less reliable in females than it has been in males.

Health and Defense: The venereal division works in close cooperation with
the draft boards and the state department of health in the handling of the
venereal aspect of the examination of draftees. The State Department of
Health has referred to the Venereal Division all draftees from Newark who
were found to be positive for syphilis or gonorrhea, except those who chose to
go to private physicians. Many of these failed to obey the order to report to
their physicians and these were in turn referred to us for follow-up. Draftees
have been followed up by our Social Service Investigators to bring them to
the clinics for further diagnosis and for treatment when this was indicated.
The Social Service has succeeded in bringing in all but 5 per cent of these
draftees for medical attention. This service has added a considerable proportion
of patients to the case-load of our clinics.

Social Service: The effectiveness of venereal disease control measures depends
upon no one feature so much as it does upon the extent and thoroughness of
the social service aspect of the venereal clinics. Its essential functions are:
1. Case Holding, and 2. Case Finding.

In order to achieve the public health objectives in venereal disease control,
patients must be kept under treatment regularly and long enough. Since the
adequate care of a ease of syphilis requires at least a year and a half to two
years, if treatment is regular, and often much longer when irregular, success in
holding patients is really the crux of the matter.

Inasmuch as syphilis is infectious mainly in its early stages, and can be
quickly rendered non-infectious by treatment, the heart of syphilis control
medically lies in the earliest possible discovery and treatment of every new
infection. And, inasmuch as gonorrhea remains infectious until cured, its
earliest discovery and cure are of the utmost urgency. Hence the emphasis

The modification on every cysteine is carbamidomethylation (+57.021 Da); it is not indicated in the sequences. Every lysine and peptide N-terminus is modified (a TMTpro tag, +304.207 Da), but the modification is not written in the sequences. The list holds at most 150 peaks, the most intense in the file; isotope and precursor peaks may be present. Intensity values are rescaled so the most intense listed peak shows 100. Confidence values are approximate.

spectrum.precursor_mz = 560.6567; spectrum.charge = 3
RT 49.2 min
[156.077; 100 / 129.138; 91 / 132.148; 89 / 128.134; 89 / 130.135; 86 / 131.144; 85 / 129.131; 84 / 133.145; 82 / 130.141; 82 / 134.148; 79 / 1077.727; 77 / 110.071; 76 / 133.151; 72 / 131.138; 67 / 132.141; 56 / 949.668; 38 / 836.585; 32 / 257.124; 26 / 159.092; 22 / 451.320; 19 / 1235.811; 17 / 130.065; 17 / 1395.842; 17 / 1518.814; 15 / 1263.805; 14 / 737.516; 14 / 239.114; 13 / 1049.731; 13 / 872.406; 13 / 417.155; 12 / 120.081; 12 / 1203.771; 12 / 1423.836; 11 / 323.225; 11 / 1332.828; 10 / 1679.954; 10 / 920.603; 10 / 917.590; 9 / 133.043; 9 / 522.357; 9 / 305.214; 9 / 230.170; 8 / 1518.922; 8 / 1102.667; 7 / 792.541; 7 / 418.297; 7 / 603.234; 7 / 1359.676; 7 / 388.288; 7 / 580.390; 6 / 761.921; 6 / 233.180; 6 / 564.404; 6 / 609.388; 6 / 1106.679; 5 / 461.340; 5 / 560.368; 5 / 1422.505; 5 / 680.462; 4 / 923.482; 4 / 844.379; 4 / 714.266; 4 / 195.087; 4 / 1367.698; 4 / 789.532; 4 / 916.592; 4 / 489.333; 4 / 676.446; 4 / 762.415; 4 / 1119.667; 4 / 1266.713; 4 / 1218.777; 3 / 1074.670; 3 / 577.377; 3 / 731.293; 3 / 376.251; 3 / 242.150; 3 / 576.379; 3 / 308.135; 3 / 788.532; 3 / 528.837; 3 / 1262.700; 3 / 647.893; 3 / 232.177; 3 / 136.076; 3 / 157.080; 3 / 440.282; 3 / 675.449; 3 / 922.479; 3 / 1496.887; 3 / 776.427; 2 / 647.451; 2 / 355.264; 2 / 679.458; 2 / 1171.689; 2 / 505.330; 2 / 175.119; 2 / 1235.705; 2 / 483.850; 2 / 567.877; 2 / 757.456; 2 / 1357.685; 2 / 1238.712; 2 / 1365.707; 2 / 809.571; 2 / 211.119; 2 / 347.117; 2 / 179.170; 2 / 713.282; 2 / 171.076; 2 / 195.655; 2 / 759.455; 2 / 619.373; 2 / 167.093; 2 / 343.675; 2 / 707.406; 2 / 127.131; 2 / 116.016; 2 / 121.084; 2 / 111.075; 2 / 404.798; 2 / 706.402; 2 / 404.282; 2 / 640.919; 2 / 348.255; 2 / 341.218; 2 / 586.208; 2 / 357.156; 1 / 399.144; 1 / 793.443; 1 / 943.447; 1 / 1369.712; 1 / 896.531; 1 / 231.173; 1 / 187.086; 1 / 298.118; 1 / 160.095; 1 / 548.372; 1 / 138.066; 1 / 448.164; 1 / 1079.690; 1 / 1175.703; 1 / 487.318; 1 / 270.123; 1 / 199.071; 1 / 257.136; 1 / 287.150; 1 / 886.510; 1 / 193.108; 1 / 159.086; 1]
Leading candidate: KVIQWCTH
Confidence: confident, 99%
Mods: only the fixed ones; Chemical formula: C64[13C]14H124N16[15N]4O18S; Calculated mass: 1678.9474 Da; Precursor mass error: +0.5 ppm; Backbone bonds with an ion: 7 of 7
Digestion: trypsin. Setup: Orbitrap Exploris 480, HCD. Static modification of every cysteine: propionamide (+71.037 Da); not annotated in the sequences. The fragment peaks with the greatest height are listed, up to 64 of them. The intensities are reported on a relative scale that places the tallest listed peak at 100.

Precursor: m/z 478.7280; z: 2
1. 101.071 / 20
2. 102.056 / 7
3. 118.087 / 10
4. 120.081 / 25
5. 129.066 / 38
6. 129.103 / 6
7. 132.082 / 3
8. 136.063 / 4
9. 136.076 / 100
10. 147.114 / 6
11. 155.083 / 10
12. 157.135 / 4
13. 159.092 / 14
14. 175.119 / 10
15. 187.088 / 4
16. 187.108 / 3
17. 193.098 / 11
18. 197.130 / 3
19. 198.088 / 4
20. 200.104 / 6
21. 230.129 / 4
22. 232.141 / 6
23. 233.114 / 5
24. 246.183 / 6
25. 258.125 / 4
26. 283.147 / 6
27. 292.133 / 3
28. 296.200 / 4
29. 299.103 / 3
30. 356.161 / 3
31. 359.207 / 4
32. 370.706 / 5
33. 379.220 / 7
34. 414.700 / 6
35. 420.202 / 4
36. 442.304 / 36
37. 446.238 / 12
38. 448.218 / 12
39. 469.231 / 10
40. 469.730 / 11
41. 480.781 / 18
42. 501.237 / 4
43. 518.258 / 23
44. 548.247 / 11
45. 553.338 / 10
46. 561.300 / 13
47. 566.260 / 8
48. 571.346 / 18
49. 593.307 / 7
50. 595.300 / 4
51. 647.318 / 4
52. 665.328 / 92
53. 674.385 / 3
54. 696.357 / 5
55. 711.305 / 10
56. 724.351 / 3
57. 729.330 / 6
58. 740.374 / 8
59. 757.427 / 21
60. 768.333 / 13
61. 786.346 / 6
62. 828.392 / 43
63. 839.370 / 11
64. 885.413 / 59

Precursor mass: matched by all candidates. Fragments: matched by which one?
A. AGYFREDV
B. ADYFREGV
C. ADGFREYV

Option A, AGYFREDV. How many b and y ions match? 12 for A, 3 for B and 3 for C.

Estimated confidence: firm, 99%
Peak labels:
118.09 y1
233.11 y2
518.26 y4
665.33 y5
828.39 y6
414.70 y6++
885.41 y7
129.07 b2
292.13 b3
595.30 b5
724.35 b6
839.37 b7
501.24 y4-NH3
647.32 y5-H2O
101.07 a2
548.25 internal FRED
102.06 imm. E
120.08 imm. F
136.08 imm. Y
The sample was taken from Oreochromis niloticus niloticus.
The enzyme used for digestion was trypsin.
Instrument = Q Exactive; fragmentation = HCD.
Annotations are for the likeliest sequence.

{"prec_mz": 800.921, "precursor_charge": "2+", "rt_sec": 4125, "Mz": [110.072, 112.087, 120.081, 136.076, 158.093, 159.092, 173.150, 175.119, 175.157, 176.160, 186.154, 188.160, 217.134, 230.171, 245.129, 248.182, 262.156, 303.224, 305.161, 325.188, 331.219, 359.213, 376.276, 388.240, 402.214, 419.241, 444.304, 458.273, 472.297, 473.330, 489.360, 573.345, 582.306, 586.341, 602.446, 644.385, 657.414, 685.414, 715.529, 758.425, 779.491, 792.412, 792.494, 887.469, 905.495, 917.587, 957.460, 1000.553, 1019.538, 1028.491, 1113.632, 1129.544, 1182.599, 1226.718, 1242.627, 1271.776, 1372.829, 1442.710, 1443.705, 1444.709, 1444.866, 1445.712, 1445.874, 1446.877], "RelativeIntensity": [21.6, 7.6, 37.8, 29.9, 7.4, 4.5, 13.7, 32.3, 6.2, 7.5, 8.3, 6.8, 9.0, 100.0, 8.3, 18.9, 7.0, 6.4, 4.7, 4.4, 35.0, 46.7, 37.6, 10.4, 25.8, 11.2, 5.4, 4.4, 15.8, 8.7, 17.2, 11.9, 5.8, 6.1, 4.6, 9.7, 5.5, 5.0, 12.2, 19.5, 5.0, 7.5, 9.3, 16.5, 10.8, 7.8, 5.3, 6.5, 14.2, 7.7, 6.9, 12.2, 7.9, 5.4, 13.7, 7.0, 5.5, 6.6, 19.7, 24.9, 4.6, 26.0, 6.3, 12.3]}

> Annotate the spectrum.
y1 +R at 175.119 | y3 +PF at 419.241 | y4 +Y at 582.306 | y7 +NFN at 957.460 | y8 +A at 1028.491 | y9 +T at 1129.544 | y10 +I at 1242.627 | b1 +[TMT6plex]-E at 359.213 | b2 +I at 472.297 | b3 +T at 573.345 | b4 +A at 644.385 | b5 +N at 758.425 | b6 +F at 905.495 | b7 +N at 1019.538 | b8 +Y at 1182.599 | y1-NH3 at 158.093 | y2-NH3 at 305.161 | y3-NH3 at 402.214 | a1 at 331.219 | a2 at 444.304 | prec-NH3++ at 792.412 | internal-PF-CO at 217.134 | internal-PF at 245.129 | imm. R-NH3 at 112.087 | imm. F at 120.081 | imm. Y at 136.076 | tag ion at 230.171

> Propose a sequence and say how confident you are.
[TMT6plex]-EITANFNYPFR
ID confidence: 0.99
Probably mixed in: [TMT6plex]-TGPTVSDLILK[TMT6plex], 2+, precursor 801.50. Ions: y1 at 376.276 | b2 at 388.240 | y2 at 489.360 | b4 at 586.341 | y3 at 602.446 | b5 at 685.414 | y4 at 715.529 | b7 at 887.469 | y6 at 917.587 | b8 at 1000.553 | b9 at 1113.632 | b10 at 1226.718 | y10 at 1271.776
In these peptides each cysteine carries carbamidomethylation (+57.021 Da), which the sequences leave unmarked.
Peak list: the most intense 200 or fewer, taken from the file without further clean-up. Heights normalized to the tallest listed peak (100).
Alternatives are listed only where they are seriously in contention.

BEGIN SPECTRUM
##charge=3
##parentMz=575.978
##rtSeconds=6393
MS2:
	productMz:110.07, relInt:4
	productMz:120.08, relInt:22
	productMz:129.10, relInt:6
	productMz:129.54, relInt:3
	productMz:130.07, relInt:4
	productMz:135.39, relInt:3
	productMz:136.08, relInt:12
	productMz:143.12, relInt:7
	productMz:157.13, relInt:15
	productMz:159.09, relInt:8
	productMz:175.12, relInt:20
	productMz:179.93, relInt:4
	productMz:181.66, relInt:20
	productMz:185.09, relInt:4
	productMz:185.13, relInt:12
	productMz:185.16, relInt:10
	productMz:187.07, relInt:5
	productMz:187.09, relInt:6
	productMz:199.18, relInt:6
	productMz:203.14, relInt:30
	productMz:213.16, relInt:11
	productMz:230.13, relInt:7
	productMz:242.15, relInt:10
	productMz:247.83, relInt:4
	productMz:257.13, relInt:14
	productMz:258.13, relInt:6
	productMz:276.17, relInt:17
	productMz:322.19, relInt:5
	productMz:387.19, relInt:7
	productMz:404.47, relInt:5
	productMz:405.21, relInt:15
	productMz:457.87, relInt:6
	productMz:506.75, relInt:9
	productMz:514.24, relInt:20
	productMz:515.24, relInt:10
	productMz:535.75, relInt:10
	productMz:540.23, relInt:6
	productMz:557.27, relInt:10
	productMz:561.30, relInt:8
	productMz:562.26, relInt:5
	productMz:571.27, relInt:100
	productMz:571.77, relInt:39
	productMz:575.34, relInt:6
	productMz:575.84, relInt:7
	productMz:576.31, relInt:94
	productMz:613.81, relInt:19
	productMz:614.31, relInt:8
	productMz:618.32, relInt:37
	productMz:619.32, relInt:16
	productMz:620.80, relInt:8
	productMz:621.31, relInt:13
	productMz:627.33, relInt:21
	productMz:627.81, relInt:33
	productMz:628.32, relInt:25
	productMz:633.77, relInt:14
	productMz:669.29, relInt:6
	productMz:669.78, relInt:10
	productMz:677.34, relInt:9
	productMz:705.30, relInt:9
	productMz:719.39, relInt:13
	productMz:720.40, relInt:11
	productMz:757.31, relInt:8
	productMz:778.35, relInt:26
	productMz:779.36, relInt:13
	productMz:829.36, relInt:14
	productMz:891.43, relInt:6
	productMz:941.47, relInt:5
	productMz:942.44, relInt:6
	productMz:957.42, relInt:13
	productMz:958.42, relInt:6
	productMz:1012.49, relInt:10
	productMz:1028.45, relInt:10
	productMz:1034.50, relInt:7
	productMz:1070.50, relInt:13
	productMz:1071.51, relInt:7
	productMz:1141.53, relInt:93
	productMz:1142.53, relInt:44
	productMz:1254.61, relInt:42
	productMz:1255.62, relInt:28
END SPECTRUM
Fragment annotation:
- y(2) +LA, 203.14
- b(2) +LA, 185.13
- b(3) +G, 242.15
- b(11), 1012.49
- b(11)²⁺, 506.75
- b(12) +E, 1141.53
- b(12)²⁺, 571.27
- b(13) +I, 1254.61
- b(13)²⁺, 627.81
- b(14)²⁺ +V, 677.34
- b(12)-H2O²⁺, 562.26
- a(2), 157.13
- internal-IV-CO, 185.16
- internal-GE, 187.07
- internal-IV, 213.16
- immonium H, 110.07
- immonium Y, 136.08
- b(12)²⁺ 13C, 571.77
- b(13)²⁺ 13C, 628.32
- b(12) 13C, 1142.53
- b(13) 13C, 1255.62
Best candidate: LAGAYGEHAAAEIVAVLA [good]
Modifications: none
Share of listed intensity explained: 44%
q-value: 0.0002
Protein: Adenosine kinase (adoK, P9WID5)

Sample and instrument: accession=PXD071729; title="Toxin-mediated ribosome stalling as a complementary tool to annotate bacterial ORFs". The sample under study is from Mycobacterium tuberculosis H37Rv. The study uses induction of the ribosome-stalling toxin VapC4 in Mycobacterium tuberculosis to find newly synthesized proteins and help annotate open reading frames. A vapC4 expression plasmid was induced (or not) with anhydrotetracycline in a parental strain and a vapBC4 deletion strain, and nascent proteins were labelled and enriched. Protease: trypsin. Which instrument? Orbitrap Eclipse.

upon case-finding. Every new case of syphilis or gonorrhea is made the
starting point for tracing contacts and bringing them under medical supervision.

The Venereal Division lays paramount emphasis upon its social service for

case-finding and case-holding. Approximately fifteen full-time employees are

engaged in it, including the workers of the W.P.A. Venereal Project which has
been rendering very efficient service.

Case-Finding: During the year 104 persons were named by infected persons as
the possible sources of infection. Of these, 64 were located and examined, and
26 were found to be infected and were brought under treatment.

Case-Holding: Every new patient is carefully instructed regarding his case
with a view to securing willing cooperation toward adequate treatment.
Such instruction is repeated from time to time as needed. Those who
lapse from treatment are promptly followed up by letter and personal visits
of investigators. During the year, 18,200 letters were sent and 36,267 visits
were made.

The effects of this service is shown concretely in that 1,655 syphilis patients
were dismissed during the year as permanently arrested or cured, having been
held long enough to receive adequate treatment. In addition, 1,814 more
patients were placed on rest from treatment as presumably finished. This is
the highest record of finished cases the clinic has ever attained.

Holding Early Cases: Desiring to ascertain to what extent the Newark clinic
was succeeding in holding its primary and secondary (infectious) patients long
enough to assure curative treatment, we analysed the 83 early cases which came
to the clinic during the year 1939. There were 49 men and 34 women.

Nine patients were referred to private physicians after 8 of them had already
received from 24 to 68 treatments. Eighteen patients were lost to the clinic
before receiving adequate treatment. However, 13 of these had already received


from 19 to 56 treatments before they left the clinic and hence were in all
probability no longer a public health risk.

Fifty-six of the 74 patients (excluding the 9 transferred to private physicians)